Payment orchestration typically operates from a single cloud-based platform through which a business manages all its payments, deals with fewer providers, and significantly reduces the number of failed transactions. This matters, because it means businesses can offer the widest possible payment choice to their customers, allowing them to pay via their preferred method(s) and removing barriers to doing business together.
Integrated into new or existing setups via an API, it can also incorporate additional fraud and risk management solutions and function alongside other parts of the business by connecting with a back-office system such as SAP or Oracle NetSuite.
Modern payments for modern business
When payments are well orchestrated, the music plays to the tune of all parties to help build better relationships. If a buyer’s platform automates payments to reliably pay suppliers on time, then the supplier can orchestrate their own outgoings to maintain a consistent cashflow. This, along with detailed reporting and analytics offered by orchestration platforms, allows all parties to forecast incomings and outgoings to make informed business decisions that facilitate growth.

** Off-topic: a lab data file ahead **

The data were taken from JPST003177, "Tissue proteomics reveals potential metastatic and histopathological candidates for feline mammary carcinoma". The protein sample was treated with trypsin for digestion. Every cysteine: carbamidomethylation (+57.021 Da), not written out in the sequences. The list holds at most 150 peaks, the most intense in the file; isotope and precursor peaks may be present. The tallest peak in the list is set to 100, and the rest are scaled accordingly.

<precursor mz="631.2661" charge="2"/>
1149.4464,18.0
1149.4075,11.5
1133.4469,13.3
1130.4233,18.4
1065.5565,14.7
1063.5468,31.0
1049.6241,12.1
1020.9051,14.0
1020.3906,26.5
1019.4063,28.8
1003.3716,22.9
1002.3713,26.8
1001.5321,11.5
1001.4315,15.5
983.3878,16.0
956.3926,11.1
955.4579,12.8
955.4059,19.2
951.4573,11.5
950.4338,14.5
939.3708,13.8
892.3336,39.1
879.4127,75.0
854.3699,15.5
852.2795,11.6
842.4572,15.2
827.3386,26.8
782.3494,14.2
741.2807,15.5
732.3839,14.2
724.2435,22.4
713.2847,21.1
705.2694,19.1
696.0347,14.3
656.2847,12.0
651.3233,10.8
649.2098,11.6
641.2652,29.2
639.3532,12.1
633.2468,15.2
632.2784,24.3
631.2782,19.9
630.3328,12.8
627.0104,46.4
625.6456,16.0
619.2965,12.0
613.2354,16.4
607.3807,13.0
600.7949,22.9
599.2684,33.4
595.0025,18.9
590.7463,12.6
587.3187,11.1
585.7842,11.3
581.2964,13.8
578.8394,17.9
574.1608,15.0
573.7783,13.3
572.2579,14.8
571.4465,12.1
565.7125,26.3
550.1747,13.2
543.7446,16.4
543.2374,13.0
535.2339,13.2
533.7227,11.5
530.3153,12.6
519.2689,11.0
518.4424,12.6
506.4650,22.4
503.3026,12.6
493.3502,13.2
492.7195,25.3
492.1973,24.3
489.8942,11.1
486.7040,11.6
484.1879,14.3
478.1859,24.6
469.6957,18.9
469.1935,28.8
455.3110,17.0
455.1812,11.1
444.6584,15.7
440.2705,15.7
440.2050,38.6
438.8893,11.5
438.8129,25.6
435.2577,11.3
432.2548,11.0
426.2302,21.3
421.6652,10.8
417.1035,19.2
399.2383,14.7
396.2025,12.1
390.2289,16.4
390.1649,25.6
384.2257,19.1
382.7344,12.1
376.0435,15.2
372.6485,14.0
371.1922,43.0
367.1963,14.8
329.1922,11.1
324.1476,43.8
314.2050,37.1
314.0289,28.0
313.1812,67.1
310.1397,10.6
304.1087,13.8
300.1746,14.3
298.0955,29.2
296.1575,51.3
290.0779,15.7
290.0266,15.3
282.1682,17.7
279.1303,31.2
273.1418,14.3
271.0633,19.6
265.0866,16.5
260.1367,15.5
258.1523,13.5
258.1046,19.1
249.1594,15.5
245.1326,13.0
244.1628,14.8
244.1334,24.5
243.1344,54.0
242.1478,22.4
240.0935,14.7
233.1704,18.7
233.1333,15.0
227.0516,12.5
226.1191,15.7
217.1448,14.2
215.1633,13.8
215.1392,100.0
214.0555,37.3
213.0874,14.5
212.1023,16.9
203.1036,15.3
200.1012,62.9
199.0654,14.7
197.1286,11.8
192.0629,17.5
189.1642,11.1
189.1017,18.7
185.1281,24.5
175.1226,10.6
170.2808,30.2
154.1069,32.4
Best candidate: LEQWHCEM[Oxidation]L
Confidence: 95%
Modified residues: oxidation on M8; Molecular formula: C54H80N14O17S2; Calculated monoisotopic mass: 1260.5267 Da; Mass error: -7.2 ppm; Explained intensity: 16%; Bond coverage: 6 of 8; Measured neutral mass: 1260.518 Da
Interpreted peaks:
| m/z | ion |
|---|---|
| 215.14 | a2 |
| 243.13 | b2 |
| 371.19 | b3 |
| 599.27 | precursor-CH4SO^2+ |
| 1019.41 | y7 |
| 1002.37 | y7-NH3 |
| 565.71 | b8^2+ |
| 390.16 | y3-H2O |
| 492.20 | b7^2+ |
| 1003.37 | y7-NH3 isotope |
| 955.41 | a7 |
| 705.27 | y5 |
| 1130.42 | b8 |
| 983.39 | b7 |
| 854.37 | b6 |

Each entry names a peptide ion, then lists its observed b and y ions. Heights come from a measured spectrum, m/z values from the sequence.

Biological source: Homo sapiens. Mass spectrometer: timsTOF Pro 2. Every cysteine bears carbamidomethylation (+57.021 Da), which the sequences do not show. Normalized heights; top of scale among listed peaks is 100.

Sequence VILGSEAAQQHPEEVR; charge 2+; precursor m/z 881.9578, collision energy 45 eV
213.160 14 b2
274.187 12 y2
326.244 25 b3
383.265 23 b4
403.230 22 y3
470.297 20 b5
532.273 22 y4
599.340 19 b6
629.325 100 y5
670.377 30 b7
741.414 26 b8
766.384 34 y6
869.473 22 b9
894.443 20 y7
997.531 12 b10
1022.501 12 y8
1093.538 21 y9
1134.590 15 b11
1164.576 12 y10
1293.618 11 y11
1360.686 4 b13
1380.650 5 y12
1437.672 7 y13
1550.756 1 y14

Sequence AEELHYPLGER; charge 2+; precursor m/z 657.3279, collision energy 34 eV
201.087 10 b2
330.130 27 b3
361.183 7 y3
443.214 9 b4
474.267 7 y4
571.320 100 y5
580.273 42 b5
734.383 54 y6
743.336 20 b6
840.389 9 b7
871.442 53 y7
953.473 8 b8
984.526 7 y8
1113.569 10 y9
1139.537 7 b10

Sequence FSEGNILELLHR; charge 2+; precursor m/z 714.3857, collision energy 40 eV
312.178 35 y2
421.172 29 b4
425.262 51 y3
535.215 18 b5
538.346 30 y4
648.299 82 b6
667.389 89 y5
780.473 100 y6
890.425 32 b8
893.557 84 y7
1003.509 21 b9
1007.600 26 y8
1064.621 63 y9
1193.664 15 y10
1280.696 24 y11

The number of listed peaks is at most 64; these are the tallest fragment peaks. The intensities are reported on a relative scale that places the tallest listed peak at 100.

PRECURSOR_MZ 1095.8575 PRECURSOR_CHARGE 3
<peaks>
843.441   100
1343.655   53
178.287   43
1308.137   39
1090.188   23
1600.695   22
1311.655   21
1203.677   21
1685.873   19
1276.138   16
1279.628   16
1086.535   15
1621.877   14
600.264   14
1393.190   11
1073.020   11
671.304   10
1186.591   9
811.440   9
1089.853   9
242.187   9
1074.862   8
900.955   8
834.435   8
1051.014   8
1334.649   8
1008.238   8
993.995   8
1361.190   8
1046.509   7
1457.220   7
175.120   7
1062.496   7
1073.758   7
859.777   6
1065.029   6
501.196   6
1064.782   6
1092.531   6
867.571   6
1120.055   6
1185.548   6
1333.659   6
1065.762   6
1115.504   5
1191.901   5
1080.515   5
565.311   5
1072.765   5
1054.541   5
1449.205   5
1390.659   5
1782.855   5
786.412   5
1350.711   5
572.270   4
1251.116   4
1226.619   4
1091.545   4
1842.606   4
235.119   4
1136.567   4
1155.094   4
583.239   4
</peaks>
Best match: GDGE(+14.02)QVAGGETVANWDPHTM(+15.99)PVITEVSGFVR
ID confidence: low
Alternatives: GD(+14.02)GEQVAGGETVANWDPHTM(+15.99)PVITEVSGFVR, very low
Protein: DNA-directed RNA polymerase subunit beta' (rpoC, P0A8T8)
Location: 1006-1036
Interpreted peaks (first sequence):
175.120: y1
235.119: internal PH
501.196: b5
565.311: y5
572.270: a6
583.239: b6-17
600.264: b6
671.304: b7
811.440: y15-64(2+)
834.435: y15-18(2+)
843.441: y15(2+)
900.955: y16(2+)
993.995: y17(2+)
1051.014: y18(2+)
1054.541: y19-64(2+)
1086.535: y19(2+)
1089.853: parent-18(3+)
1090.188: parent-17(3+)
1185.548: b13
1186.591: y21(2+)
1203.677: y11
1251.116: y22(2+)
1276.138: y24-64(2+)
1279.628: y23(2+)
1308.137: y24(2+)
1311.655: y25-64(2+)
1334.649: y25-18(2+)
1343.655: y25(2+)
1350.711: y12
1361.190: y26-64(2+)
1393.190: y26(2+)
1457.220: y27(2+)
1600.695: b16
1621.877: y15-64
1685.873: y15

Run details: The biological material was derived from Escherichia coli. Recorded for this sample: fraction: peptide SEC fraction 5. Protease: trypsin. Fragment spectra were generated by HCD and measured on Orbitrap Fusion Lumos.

The result is well-choreographed B2B payments that are predictable and reliable, whenever they are made. In a world where business payment innovation has been static since the days of the Spice Girls and Oasis, it seems we’re finally ready to take a step out of the past and into the future. Now isn’t that just music to your ears?
Patrick Bermingham is CEO at Adflex. He has over 20 years’ experience in the payments industry, overseeing the growth and development of Adflex as a premier B2B payments service provider. Prior to Adflex, Patrick was specialised in ERP system design and development primary targeting mail order and national distribution sectors